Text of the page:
What Does This Mean For Your Business?

While freedom of speech is important, in the business world, being publicly associated in any way with unpopular, racist, hate-promoting violent groups / organisations is very bad for business, and could become a PR disaster with long-lasting negative effects if not handled correctly. It is, therefore, not surprising that some big web players were able to make a very quick decision to distance themselves from The Daily Stormer, and their actions in this case could also be justified on moral and ethical grounds too.

This story also raises other important issues and angles including:

  • The initial request to Cloudfire to terminate The Daily Stormer’s service actually came from hackers who wanted Cloudfire’s online protection removed so that they could knock the site out e.g. with a DDoS attack. Hacking is now a powerful threat on the Internet for governments, companies, and all kinds of organizations. As well as being used for theft and fraud, it can also be used as a kind of direct action motivated by social justice issues. In this case, both the host companies, and the Daily Stormer could have had reason to fear the hackers.
  • As Cloudfire’s CEO pointed out, the decision to dump The Daily Stormer could have come at a price for his company (which has never made such an exception before), because it could make it harder for them (and other web companies) to argue against e.g. a government pressuring them into taking down a site they don’t like. This is a particularly pertinent point in a time where e.g. in the UK we have the Investigatory Powers Act and pressure from the Prime Minister and Home Secretary to gain more powers online for surveillance and gaining back doors into social media platforms.
  • For many free speech advocates, what happened to The Daily Stormer’s website could have far reaching effects because it has, in a way, breached a more or less united front by web companies against censorship, and could provide leverage to those seeking influence over the Internet.

Tougher Sentences For Online Abusers

The UK’s Director of Public Prosecutions, Alison Saunders, has said that the Crown Prosecution Service will treat online hate crime as seriously as offences carried out face to face, and will seek tougher penalties and sentences for online abuse on social media platforms.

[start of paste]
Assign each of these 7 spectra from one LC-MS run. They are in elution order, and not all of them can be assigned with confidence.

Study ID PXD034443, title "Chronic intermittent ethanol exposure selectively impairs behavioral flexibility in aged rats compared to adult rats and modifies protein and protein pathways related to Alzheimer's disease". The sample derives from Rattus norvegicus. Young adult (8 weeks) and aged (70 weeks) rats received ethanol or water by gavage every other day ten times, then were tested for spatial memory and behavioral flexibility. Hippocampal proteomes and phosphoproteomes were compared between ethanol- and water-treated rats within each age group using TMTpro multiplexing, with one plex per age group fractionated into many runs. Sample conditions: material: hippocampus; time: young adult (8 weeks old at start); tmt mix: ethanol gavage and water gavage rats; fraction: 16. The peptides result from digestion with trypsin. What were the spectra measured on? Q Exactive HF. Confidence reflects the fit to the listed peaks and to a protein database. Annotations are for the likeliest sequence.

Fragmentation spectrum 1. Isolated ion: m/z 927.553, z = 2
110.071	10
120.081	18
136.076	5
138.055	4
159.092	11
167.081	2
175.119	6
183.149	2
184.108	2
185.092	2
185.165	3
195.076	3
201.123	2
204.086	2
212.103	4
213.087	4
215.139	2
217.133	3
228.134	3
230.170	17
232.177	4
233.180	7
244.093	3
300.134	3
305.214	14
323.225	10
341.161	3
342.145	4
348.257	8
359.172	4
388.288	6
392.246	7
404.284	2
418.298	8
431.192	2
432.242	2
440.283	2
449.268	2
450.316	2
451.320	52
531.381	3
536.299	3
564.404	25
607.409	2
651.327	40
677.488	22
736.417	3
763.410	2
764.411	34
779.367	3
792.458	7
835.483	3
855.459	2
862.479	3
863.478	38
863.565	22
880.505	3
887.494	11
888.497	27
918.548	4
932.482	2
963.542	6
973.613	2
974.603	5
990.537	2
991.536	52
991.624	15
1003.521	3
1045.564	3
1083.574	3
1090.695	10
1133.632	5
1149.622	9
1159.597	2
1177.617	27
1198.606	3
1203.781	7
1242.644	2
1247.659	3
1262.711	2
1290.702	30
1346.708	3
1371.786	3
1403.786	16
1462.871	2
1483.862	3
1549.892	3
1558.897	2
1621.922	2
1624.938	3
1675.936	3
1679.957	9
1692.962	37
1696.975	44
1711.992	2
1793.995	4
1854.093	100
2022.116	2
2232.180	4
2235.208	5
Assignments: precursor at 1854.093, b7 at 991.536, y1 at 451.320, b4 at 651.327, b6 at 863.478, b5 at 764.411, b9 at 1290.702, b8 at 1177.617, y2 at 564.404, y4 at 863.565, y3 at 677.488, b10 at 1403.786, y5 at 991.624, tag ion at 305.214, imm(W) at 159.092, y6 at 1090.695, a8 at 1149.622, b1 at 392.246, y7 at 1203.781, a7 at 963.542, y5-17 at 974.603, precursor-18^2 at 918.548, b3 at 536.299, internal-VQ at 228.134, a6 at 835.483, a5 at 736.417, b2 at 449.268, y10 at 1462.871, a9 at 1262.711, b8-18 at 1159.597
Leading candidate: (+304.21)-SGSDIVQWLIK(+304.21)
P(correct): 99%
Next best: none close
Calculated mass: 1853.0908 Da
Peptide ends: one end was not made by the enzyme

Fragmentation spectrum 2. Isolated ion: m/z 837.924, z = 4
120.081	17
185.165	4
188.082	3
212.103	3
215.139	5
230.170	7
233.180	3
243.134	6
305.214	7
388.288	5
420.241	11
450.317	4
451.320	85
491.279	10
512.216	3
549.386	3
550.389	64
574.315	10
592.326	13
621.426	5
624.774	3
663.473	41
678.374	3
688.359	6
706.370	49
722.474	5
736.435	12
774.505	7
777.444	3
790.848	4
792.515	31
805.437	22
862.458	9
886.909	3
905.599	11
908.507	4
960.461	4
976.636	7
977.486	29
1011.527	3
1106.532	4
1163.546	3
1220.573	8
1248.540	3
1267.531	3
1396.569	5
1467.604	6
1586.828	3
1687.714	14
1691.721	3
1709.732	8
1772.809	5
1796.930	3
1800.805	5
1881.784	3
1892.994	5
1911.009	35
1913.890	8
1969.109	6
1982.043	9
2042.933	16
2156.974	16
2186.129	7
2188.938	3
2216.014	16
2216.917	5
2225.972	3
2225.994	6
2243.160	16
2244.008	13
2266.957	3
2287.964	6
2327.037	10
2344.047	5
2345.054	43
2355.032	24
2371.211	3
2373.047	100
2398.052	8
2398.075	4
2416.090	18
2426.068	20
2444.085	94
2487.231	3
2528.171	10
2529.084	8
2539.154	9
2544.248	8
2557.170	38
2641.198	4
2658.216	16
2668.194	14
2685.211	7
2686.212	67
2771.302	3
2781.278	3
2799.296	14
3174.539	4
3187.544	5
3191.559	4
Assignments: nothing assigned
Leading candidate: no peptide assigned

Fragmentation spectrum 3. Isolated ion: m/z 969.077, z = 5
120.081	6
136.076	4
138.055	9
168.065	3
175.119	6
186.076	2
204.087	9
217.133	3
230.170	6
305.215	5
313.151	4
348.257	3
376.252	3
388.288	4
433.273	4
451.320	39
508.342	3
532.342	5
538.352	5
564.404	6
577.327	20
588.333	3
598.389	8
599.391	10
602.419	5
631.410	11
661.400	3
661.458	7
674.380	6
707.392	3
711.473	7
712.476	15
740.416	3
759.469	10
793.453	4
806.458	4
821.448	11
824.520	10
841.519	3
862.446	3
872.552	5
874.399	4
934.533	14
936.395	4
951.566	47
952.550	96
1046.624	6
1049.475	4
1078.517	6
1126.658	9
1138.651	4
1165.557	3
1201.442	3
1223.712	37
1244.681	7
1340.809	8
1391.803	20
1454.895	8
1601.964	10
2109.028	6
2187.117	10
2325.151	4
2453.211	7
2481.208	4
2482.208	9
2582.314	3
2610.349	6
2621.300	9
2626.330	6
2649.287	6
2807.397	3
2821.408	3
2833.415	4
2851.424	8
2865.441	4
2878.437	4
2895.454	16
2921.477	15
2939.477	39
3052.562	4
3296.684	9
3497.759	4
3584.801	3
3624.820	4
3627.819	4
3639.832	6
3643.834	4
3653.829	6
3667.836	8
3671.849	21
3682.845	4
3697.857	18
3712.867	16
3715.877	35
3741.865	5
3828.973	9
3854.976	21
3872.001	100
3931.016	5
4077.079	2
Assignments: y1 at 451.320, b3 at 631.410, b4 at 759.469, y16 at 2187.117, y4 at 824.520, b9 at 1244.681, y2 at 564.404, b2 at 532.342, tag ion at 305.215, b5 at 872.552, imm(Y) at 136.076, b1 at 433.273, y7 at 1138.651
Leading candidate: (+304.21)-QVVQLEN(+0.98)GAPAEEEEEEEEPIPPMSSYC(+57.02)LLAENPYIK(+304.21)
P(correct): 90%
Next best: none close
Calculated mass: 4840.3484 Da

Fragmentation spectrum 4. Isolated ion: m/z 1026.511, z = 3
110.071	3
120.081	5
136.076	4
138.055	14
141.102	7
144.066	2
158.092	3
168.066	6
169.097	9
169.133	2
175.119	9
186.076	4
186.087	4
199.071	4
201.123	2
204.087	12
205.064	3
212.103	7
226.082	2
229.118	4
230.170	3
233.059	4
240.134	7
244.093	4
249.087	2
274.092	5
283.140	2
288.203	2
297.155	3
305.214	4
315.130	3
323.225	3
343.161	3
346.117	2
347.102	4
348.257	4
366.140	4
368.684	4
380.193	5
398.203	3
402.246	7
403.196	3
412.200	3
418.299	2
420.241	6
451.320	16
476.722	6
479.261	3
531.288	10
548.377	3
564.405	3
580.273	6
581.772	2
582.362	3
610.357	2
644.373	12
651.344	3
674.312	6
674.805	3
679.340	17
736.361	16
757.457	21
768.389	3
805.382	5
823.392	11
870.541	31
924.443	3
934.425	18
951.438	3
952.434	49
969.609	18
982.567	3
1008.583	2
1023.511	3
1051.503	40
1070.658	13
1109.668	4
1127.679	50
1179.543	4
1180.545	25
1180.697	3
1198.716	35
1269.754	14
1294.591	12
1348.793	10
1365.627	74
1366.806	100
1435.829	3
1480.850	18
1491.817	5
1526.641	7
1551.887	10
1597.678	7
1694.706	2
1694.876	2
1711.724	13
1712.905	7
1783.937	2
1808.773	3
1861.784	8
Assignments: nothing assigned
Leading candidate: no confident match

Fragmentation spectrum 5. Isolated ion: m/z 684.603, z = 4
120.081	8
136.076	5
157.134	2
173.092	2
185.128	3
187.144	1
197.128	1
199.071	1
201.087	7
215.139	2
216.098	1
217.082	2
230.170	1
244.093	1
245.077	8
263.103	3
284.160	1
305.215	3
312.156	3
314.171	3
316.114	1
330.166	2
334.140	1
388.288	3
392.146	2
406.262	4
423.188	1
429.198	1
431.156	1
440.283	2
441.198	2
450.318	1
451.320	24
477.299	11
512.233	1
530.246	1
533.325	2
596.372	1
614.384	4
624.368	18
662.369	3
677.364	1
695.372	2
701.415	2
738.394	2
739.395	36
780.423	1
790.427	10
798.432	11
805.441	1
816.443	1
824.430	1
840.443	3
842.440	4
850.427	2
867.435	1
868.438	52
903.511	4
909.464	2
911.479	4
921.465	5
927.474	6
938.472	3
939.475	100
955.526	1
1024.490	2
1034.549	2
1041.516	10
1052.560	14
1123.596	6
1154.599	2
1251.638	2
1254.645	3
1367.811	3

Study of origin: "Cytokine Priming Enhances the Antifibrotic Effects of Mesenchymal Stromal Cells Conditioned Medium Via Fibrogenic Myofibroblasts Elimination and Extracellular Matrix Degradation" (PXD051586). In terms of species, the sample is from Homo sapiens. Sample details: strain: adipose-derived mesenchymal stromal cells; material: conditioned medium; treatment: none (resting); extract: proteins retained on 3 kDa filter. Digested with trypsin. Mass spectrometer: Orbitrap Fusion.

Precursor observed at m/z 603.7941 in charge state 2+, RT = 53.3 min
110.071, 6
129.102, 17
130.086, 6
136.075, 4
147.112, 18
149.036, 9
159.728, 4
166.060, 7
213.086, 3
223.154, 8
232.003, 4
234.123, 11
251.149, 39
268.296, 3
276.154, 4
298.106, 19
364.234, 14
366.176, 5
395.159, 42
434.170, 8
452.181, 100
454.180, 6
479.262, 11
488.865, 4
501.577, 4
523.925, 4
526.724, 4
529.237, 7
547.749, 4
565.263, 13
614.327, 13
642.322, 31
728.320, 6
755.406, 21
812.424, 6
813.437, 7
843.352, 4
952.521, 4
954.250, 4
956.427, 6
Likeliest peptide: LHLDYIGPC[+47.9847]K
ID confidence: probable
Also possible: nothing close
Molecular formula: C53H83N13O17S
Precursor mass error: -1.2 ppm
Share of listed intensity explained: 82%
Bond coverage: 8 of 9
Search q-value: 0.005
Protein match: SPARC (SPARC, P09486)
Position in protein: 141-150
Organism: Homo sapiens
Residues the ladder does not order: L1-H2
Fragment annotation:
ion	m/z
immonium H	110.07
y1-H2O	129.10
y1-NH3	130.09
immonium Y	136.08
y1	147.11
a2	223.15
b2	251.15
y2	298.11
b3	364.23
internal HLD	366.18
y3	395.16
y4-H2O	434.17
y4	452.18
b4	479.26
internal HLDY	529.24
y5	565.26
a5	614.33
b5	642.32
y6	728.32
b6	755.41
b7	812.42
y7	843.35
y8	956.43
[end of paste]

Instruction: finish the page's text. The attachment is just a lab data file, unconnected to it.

Crackdown On Online Hate Speech

Online hate speech has proliferated on (and been enabled by) social media in recent years, and trolling has resulted in misery for victims, and even suicides. With online hate speech and hate crime on the rise, the CPS has announced that it plans to erase the line between real-world , face to face offences and online abuse, and take into account the effects on the victim and on the community.

The reason for this new move by the CPS is the now widely accepted belief that, left unchallenged, low-level abuse (offending) can fuel dangerous and hostile hate crimes e.g. like those seen recently in Charlottesville in the US.

Different Experiences And Needs

In its new policy documents, the CPS covers many different types of hate crimes e.g. racist, religious, disability. The CPS has also now acknowledges that different victim types have different needs and experiences e.g. differences in the experiences of victims of biphobic crime (aimed at bi-sexuals) and victims of homophobic and transphobic offences.

As such, the CPS now intends to remove obstacles to justice for all kinds of victims in all kinds of hate crimes, and wants to ensure that (for example) disabled victims and witnesses get the right support they need to allow them to give their best evidence.

Hate Crimes Defined And Contextualised

According to the CPS, hate crimes are committed by a person motivated by hostility towards the victim’s disability, race, religion, sexual orientation or transgender identity. The CPS has now prioritized hate crime because it recognises the corrosive and lasting impact that such crime can have on communities and citizens, and how it can drive people to change the way they live and to live in fear.